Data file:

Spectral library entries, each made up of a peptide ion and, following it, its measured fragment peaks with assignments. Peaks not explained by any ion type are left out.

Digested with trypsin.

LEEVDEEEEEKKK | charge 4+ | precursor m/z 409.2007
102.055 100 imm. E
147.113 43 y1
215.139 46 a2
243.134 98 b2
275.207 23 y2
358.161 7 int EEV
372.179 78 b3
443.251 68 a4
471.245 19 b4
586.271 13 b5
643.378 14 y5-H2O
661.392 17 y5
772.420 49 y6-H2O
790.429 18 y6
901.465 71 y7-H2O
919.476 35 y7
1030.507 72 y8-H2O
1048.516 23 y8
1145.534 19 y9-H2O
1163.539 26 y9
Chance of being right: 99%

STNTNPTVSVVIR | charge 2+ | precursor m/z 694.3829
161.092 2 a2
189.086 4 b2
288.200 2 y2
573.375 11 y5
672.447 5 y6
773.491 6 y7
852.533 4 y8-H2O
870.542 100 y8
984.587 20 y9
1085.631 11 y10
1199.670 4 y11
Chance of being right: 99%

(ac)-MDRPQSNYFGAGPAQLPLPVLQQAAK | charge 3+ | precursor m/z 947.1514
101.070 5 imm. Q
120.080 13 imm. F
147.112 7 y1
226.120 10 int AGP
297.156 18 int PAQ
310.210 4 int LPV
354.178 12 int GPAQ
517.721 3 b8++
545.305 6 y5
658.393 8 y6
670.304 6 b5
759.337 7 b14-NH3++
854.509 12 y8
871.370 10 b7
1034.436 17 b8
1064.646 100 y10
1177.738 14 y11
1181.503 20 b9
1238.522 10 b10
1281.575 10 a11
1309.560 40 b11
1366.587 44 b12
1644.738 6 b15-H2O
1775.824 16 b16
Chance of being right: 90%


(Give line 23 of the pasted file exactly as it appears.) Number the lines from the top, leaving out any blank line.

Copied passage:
1163.539 26 y9